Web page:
Defining Terrorism and How it Can Help With Counterterrorism StrategiesSeptember 16, 2021
From the outside, it may seem that the definition of terrorism is obvious, but for those working in the world of security and intelligence, the term can often be nebulous. When is it appropriate to call an event an act of terrorism and why is it so important that the definition be standardized? And how does this tie into counterterrorism strategies?
What Qualifies as a Terrorist Group
An evolving definition of terrorism from the group to the individual level represents a shift in recent years in perceptions often with a specific set of people in mind, and can result in stereotyping and profiling. It can also make it difficult to define a terrorist group.
The Department of Homeland Security (DHS) issued their Strategic Framework for Countering Terrorism and Targeted Violence in 2019. In the report, DHS discusses the evolving nature of terroristic threats.
“Domestic terrorists, motivated by racially- and ethnically-motivated violent extremism, anti-government and anti-authority violent extremism, and other violent extremist ideologies, represent a growing share of the threat to the Homeland,” states the report.
The DHS report also addresses the concern of targeted violence, which may not be “defined” as terrorism but share similar hallmarks.
“They overlap, intersect, and interact,” says the report. “Addressing one threat can require or lend itself to addressing another. Perpetrators and supporters of terrorism and targeted violence use much of the same toolkit to validate their worldviews, engage with like-minded sympathizers, devise plans, and prepare for attacks.”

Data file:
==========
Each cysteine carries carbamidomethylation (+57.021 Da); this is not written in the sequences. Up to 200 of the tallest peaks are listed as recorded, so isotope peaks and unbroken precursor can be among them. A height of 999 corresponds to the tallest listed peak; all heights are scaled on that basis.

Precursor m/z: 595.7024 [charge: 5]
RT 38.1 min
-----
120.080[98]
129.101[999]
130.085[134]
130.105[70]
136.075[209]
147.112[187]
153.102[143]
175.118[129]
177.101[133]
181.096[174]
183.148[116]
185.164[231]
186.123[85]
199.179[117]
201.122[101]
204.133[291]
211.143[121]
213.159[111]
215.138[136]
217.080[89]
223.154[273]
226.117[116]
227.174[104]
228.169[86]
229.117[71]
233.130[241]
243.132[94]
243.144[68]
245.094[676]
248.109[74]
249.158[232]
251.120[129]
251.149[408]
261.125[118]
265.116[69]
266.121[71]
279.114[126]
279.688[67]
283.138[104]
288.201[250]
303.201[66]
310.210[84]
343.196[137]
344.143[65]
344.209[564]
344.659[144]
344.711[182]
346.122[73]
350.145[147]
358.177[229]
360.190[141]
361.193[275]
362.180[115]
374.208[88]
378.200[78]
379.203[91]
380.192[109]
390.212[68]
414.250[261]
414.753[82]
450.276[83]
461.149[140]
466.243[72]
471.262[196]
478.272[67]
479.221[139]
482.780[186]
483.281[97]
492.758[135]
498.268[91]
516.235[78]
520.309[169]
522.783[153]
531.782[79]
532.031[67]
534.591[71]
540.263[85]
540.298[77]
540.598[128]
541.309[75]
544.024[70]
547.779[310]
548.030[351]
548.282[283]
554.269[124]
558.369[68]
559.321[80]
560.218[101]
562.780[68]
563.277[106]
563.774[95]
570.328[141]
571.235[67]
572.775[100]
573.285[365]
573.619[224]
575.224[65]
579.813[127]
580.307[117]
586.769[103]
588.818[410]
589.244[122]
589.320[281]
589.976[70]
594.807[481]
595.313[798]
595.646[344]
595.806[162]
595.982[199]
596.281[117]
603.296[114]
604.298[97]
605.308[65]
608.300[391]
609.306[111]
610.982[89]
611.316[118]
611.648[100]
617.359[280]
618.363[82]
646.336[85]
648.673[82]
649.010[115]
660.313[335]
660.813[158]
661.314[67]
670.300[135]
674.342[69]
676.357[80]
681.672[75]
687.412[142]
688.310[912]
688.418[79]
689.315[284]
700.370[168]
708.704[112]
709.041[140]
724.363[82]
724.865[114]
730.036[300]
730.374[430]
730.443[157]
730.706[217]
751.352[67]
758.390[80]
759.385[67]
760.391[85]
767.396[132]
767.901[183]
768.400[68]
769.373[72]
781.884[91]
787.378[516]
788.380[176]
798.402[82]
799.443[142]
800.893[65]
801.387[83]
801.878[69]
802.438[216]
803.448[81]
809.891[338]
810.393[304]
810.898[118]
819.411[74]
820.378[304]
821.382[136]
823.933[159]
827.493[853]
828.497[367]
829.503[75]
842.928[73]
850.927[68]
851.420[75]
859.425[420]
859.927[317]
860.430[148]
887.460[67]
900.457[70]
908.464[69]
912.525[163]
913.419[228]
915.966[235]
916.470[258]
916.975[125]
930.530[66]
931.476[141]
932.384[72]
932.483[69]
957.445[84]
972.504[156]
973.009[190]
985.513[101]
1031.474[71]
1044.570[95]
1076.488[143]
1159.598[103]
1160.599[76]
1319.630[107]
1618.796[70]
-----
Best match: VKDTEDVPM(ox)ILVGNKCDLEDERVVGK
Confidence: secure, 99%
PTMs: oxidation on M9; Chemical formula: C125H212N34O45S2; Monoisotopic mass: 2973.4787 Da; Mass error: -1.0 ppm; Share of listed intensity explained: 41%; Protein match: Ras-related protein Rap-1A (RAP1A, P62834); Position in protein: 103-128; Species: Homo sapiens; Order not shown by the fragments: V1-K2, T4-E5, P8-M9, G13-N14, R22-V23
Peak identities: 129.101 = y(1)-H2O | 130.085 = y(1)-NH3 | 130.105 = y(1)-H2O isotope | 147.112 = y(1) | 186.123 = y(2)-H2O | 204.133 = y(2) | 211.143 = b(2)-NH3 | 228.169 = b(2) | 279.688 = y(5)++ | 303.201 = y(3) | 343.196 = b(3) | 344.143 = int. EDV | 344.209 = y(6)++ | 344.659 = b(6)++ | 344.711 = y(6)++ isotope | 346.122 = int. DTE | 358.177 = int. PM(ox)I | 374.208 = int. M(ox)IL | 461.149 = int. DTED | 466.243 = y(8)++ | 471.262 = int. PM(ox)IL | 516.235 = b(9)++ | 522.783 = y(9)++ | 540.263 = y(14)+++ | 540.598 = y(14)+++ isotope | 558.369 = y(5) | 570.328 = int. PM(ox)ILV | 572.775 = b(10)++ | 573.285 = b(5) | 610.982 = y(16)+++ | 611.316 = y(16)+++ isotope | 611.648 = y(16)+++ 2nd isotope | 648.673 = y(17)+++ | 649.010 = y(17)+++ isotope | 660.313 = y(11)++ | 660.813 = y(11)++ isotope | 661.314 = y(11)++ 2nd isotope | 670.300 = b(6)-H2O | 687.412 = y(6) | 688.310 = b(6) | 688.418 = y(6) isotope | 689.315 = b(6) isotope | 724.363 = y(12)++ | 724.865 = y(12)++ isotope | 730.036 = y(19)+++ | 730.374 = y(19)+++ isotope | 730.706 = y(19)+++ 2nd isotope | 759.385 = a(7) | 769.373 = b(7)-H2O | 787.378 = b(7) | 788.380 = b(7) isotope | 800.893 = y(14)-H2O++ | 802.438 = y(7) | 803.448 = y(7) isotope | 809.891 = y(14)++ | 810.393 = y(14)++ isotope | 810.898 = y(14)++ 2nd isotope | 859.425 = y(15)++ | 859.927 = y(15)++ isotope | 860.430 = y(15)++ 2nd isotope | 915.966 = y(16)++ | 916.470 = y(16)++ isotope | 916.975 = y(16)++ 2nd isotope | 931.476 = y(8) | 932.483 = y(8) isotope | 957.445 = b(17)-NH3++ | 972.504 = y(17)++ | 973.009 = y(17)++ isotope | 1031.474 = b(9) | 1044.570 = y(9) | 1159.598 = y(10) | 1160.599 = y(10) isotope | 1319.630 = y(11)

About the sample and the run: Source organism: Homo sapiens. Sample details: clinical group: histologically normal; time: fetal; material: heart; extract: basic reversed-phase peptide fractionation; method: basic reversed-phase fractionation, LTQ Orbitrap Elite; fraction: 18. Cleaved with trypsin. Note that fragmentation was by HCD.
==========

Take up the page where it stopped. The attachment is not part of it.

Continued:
Criteria-Based Tracking of Terrorist Attacks
As Kamala Kelkar reported for PBS, Erin Miller and her team at the University of Maryland, compiled the Global Terrorism Database (GTD), which tracks instances of terrorism worldwide dating back to 1970.
Miller and her team have established a set of criteria that they use to classify an event as an act of terrorism.
According to the GTD Codebook, for an event to be added to the database, all three of the following items must apply.
- “The incident must be intentional – the result of a conscious calculation on the part of a perpetrator.
- The incident must entail some level of violence or immediate threat of violence -including property violence, as well as violence against people.
- The perpetrators of the incidents must be sub-national actors. The database does not include acts of state terrorism.”
The Codebook further specifies that the event must meet at least two of three additional criteria: the goal must be for more than just financial gain (must have a goal focused on systemic change), there must be intention to coerce a group of people larger than just the immediate victims, and it must occur outside of legitimate warfare.
Can We Define Terrorism
The Codebook goes on to acknowledge that there is often overlap between terrorism, hate crimes, organized crime, and insurgent actions and note that some events may not be exclusively terrorism-driven.
It’s not as easy as stating a few sentences to capture an accurate definition of terrorism. As Ward, Kelkar, and Miller all showcased, terrorism is – and likely will continue to be – difficult to define.
Impacts on Counterterrorism Strategies
The shifting definitions of terrorism as well as the variety of types of terrorist actions and how they are conducted means countering terrorism is full of challenges. The internet, particularly social media, have allowed for easier dissemination of information by terrorist groups.
In the report, DHS has offered five guiding principles for counterterrorism efforts. These include:
- Understand and adapt to the threat environment
- Understand positive and potentially malicious uses of technology
- Collaborate with domestic and international partners
- Emphasize locally-based solutions
- Uphold individual rights
Ultimately, counterterrorism efforts involve a high level of understanding of the changing terroristic landscape and being able to adapt and change to current and future threats.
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